During Kirk Cousins’ first half-season in Minnesota under a three-year, $84 million contract, he’s had plenty of opportunities to disprove the commonly held belief that he struggles under pressure.
And so far this season — though the Vikings began the season without center Pat Elflein and left tackle Riley Reiff has missed three games because of a foot injury — Cousins has posted the best numbers of his career with defenders bearing down on him.
Cousins, who’s dropped back more frequently than any quarterback in the NFL, has also been pressured on more of those dropbacks than anyone in the league. According to Pro Football Focus, he’s been under pressure on 155 of his 379 dropbacks, throwing 126 passes — or 25 more than the next closest QB — while under pressure.
Only Houston’s DeShaun Watson (at 45.1 percent) has been pressured on a greater percentage of his dropbacks than Cousins (40.9).
And yet, Cousins has found ways to produce, completing more passes (68.3 percent) and throwing a higher percentage of his passes on target (78.4 percent) while under pressure than any QB in the NFL. His passer rating of 91.1 when pressured is the second highest in the league, according to Pro Football Focus.
“It’s not ideal,” Cousins said. “I think, first and foremost, [you have to] keep your eyes downfield and be able to feel the rush, but not see it. It’s important to throw with anticipation. It’s important to have as good a vision as you possibly can have, or understanding of the coverage, to know what your issues are, so if you do have to throw early, you’re not throwing into trouble.”
Cousins has thrown three of his four interceptions this season while under duress, including the one the Saints’ P.J. Williams returned for a touchdown on Sunday night (though wide receiver Stefon Diggs attributed that interception to his stopping his route when Cousins threw to the spot where he expected Diggs to be).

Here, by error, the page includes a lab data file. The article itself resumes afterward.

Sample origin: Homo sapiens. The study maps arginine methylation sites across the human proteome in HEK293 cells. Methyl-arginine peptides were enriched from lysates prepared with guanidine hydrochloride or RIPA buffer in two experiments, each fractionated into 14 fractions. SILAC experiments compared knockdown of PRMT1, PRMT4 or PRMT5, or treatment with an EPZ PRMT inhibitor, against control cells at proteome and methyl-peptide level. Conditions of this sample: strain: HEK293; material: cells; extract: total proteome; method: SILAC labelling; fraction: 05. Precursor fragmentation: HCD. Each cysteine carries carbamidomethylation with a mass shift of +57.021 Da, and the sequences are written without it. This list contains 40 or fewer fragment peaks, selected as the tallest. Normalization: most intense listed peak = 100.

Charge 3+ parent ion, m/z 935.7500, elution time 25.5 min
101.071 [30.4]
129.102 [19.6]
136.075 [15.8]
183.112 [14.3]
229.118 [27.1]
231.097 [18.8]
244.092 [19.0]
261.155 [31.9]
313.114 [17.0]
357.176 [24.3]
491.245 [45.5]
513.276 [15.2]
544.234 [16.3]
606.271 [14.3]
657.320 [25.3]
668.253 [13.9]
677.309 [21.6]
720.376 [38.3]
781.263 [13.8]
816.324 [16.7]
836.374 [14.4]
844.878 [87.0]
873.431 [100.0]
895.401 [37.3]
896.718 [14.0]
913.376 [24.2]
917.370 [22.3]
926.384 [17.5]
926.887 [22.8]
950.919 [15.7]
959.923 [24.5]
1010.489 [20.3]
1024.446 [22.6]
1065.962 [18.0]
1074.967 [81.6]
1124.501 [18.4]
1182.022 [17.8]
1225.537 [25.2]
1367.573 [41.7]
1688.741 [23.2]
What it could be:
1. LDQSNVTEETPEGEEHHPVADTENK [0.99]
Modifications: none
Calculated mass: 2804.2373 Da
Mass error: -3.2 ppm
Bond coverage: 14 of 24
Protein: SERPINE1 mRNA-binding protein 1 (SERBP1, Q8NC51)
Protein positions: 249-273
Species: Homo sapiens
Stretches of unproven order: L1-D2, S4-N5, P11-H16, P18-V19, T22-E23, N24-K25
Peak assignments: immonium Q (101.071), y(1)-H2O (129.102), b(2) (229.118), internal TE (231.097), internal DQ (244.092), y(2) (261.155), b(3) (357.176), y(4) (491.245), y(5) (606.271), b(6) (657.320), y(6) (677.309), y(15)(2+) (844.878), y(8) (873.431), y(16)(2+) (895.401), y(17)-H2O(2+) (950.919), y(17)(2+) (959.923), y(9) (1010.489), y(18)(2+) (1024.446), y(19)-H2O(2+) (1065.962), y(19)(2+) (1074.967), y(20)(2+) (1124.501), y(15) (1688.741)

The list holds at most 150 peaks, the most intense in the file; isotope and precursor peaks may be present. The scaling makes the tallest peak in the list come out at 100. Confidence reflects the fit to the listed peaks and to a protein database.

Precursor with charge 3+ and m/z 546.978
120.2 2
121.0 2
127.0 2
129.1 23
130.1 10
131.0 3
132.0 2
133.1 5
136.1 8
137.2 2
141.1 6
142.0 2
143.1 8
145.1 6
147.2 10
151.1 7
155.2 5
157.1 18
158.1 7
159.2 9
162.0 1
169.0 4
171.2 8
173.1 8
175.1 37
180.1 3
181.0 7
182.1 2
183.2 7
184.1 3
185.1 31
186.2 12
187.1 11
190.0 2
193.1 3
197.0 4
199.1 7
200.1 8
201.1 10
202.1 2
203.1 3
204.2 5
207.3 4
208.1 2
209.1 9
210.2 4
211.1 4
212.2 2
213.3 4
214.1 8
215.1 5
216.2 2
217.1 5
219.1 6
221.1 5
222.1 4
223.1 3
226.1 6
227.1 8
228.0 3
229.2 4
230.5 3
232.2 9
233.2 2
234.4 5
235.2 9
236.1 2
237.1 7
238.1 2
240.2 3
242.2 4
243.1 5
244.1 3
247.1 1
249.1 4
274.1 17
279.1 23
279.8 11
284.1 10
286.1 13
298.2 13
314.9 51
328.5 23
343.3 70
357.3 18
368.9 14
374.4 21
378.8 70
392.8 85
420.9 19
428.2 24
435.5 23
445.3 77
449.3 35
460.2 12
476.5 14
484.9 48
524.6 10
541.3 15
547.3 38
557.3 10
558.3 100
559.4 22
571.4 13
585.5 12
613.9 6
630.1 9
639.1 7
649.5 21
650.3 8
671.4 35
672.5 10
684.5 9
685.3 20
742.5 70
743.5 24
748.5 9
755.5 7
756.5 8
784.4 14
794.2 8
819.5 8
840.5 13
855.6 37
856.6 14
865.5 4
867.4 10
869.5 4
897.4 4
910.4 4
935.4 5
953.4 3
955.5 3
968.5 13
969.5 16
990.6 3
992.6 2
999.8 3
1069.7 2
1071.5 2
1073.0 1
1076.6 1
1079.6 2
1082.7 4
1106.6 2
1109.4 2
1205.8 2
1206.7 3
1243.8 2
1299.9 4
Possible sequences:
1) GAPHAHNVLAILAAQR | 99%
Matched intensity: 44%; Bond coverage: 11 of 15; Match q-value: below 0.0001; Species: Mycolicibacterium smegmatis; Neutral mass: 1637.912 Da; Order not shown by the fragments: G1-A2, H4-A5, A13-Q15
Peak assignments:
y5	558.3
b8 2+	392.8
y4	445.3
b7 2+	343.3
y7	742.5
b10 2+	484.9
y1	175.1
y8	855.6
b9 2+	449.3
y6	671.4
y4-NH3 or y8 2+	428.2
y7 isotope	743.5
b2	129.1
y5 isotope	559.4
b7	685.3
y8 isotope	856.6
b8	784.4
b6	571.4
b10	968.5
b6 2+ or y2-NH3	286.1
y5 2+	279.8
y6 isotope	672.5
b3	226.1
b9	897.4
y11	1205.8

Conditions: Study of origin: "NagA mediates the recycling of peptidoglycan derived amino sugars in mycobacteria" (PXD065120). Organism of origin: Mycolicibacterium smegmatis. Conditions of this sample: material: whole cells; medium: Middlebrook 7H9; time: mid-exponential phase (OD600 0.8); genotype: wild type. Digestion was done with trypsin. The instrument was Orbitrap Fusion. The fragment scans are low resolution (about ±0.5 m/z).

Quarterbacks such as Tom Brady and Patrick Mahomes have the same number of interceptions under pressure, though, despite having thrown 57 and 33 fewer passes than Cousins while being pressured, according to PFF.
“You certainly have to be smart about when you take your shots and when you just get rid of the ball, get out of bounds or throw it at someone’s feet to avoid a critical error or a turnover,” Cousins said. “And then play-calling’s very important, too — to not put players in a tougher position than they need to be in, and to try to have a scheme that allows you not to worry about those protection issues.”
Cousins’ passer rating under pressure was only 72.3 in 2015, his first year as a starter, before he posted a 72.9 rating in 2016 and a 66.3 rating last season, while playing behind an injury-ravaged offensive line in Washington.
He’s enjoyed the benefit of working with Adam Thielen and Diggs this season, but it’s also possible his experience is helping him manage situations more effectively.
“I think the red jersey in practice protects you, and that’s a good thing, but it doesn’t give you a good simulation of a real NFL pocket,” he said. “The only way to get that experience is to play, and get hit, and feel that live rush, and that takes time. Fortunately, I’ve got a lot of games logged in this league, which has enabled me to develop that feel over time.”
He hasn’t been perfect — and he’d undoubtedly prefer to spend less time working under duress than he has this season — but Cousins, so far, has played well enough to produce with things breaking down in front of him.
“It’ll be something I’m always working on,” he said. “No matter how many games I’ve played, it’s still going to be something I have to pay attention to every week to see how I’m doing in that area.”